Family movie night? There's an app for that
Download our new mobile app on iOS and Android.
A Lot or a Little?
What you will—and won't—find in this TV show.
Be aware of the environmental impact as modernization takes place. Those who are able should fight for the rights of others.
Positive Role Models
The presenter, Sue Perkins, is funny and open to trying new things, as well as offering moments of emotional vulnerability. However, sometimes her glib humor is lost in translation and can be alienating to those around her.
The documentary explores India's River Ganges and its communities in the surrounding areas. There is LGBTQ+ representation within the series. The presenter is a lesbian, and the series visits a Hijra community -- who are legally recognized as a third gender -- which includes mostly transgender and intersex people. The roles and rights of women are explored -- particularly in smaller communities where they are often kept from education and expected to be submissive. There is discussion of Hinduism and Indian tradition, though some casual jokes come across as disrespectful at times.
Did we miss something on diversity? Suggest an update.
Violence & Scariness
Frequent mentions of death. This includes the passing of the presenter's father, "death hotels" where people go to await the end of life, suicide from a bridge, and bodies in the water. Bodies are seen beneath fabric on-screen, and burned in open cremations by the riverbank. There is a scene showing a person rubbing ashes on their body and mention of eating human flesh. Guns are carried for security purposes but not fired. Mention of sexual and domestic violence, as well as fatal tiger attacks.
Did you know you can flag iffy content? Adjust limits for Violence & Scariness in your kid's entertainment guide.Get started
Sex, Romance & Nudity
Passing reference to condoms. Brief full-frontal male nudity -- in a non-sexual context.
Did you know you can flag iffy content? Adjust limits for Sex, Romance & Nudity in your kid's entertainment guide.Get started
Occasional language includes "s--t" and "bulls--t." A person gives the V sign, not understanding its meaning in the West.
Did you know you can flag iffy content? Adjust limits for Language in your kid's entertainment guide.Get started
Products & Purchases
One episode visits Indian multinational company Patanjali Ayurved, interviewing the owner, touring a factory, and going inside stores. Passing mention of Colgate brand. Some other scenes within shops.
Drinking, Drugs & Smoking
Mention of cannabis and alcohol. Smoking seen on-screen.
Did you know you can flag iffy content? Adjust limits for Drinking, Drugs & Smoking in your kid's entertainment guide.Get started
Parents Need to Know
Parents need to know that The Ganges with Sue Perkins is a three-part travel documentary series that follows the path of India's River Ganges, and discusses some mature themes. The series explores Indian traditions and the Hindu religion, as well as the effects of modernization and climate change. Death is mentioned frequently, and dead bodies are seen beneath fabric. Full-frontal male nudity is shown in a non-sexual context, and there is mention of sexual violence. There is occasional strong language, such as "s--t." Diversity on-screen includes LGBTQ+ representation and exploration of different Indian traditions and sects within religions. The host, Sue Perkins, is serious at times and lighthearted at others, making the documentary informative but enjoyable viewing for teens and adults.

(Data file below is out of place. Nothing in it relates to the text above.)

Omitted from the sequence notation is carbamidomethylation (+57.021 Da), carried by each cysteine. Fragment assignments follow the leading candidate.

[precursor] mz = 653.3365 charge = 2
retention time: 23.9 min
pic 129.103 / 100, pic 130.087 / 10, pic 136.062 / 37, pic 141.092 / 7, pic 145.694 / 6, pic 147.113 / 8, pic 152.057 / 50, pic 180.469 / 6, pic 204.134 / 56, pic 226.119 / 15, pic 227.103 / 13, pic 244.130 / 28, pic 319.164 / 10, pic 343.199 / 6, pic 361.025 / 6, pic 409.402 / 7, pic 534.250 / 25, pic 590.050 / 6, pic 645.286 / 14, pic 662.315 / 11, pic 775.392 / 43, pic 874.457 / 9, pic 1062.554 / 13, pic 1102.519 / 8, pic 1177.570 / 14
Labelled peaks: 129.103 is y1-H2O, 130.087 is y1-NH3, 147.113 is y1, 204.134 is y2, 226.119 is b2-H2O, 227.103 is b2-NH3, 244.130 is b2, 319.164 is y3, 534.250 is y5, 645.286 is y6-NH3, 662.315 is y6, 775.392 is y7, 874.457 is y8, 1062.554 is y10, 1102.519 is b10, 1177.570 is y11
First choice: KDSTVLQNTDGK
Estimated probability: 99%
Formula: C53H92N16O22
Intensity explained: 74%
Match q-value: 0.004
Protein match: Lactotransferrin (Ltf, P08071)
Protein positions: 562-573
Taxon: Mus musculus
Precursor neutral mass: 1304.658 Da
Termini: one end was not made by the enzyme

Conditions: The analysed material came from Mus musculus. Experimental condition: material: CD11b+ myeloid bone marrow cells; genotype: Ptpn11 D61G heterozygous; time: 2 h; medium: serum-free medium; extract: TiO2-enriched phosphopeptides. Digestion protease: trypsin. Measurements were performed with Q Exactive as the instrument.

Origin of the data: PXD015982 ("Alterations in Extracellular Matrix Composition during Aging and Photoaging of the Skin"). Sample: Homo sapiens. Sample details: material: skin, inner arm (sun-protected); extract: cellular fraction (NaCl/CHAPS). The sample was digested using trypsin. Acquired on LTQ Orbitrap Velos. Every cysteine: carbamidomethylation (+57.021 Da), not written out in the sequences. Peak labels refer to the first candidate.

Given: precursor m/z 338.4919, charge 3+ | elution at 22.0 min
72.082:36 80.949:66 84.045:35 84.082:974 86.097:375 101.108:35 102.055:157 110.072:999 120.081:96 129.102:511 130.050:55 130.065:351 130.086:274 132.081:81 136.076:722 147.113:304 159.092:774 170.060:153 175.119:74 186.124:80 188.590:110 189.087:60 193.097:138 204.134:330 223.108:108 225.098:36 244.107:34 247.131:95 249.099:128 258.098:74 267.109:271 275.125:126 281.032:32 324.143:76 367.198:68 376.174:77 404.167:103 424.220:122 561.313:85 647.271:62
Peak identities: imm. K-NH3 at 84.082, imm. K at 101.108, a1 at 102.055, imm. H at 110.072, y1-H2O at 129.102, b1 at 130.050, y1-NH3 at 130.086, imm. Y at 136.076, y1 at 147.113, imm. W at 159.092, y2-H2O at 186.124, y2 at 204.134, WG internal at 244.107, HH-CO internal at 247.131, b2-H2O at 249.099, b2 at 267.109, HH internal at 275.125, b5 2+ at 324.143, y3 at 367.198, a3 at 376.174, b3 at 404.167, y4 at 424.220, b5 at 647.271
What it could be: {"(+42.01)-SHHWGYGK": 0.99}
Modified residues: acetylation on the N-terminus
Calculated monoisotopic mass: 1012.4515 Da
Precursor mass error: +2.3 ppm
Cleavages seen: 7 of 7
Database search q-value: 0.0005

Is It Any Good?
Journeying along the Ganges from mangroves and mountain towns to bustling cities, this Indian travel documentary series tells a wealth of stories and illustrates them with some spectacular scenery. Whether its far-reaching heady mountain views, or the interiors of surprisingly ornate homes, The Ganges with Sue Perkins is vivid and varied and does well to pack so much in to three episodes without losing too much depth. The show doesn't shy away from social and environmental issues either. From pollution to sexual violence, the series goes beyond the basic area-guide feel of some similar programs.
Comedian and presenter Perkins is known for her quick-witted humor on panel shows and numerous bun puns on The Great British Baking Show. But here it's moments of genuine connection and emotional vulnerability that make the most impact as she travels through the various Indian communities along the sacred river. In fact, there's a glibness to her Western jokes that feels uncomfortable and disconnected at times, such as when she asks in a shop, "What's your best-selling God?" or sings "three sherpas in a bed." It's when she opens up about grieving for her father, revisits a child living on the streets that she met on a previous trip, or connects with the brave women of the Green Gang in a small village, that she resonates most strongly on-screen, taking viewers on a much more rewarding journey.
Did we miss something on diversity?
Research shows a connection between kids' healthy self-esteem and positive portrayals in media. That's why we've added a new "Diverse Representations" section to our reviews that will be rolling out on an ongoing basis. You can help us help kids by suggesting a diversity update.